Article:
Denny's restaurant chain denied Justice Department accusations of discriminating against blacks Friday but agreed to train its employees in racial sensitivity and use minorities in commercials to settle a government lawsuit.
The proposed four-year settlement program, filed in U.S. District Court in San Jose, does not affect a class-action damage suit filed Wednesday by 32 customers claiming that Denny's required blacks to pay a cover charge or prepay for meals and denied a black girl a free birthday meal.
The Justice Department suit cited some of the same incidents in alleging that Denny's and its parent company, TW Services Inc., "treat black customers less favorably than white customers and discourage black persons from visiting their restaurants."
The suit mentioned six occasions on which Denny's in San Jose, San Diego, Santa Clara and Sacramento required prepayment of blacks but, in most cases, not of whites. One San Jose restaurant had police remove three black high school students and an East Indian, telling them there were "too many of you people here," the suit said. It said blacks in Vallejo and San Jose were denied free birthday meals on the same terms as whites.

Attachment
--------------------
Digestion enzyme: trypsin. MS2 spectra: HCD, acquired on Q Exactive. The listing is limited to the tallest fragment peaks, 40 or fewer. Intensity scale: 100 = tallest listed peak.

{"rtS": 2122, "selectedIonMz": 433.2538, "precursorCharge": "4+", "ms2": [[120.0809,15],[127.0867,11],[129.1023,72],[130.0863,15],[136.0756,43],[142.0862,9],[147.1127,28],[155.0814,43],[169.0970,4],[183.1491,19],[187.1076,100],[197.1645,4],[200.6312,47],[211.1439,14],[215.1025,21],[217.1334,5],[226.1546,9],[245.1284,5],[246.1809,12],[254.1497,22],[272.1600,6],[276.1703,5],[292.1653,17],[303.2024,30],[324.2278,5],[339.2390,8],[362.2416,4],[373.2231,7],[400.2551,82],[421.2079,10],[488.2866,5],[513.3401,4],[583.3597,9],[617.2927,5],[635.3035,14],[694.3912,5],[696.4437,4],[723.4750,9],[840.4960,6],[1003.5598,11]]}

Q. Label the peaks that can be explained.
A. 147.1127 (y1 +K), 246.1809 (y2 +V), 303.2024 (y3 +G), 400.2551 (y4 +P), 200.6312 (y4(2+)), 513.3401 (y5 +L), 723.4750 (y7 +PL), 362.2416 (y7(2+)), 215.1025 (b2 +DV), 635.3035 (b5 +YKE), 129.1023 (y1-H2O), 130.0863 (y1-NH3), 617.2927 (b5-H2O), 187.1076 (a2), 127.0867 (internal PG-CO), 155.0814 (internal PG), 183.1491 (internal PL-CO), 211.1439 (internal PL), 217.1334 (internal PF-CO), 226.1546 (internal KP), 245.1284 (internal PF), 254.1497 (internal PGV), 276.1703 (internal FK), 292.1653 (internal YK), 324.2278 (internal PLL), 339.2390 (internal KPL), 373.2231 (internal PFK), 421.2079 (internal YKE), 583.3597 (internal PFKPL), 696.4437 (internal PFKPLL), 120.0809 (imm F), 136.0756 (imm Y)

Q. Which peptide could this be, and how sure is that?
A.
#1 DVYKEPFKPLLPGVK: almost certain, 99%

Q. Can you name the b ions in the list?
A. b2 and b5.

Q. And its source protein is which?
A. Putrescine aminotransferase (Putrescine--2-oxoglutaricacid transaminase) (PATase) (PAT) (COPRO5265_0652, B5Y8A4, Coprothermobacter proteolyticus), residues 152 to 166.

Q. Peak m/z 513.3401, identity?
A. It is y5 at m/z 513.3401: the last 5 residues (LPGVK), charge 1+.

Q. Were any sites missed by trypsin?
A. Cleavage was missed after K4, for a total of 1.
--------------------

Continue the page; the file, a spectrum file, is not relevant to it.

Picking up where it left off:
Denny's said earlier in the week that complaints were related to late-night procedures at some restaurants with security concerns. The chain, based in Spartanburg, S.C., said it eliminated those procedures at company-owned restaurants more than a year ago.